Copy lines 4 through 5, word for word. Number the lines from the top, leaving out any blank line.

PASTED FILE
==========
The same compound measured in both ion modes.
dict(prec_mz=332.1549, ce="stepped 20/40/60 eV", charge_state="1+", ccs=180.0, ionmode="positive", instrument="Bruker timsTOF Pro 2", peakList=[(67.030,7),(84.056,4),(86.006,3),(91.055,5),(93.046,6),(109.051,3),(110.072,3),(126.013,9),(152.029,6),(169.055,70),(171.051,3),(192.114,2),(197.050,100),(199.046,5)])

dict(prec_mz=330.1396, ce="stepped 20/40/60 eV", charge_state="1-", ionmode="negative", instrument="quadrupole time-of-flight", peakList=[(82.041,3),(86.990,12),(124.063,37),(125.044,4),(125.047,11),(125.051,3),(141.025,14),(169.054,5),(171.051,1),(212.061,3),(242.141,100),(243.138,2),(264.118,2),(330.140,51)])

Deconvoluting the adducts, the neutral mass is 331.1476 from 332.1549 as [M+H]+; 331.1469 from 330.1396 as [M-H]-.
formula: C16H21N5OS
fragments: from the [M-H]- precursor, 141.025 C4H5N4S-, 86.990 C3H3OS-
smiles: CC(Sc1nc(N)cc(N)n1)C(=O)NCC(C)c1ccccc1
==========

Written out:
Deconvoluting the adducts, the neutral mass is 331.1476 from 332.1549 as [M+H]+; 331.1469 from 330.1396 as [M-H]-.
formula: C16H21N5OS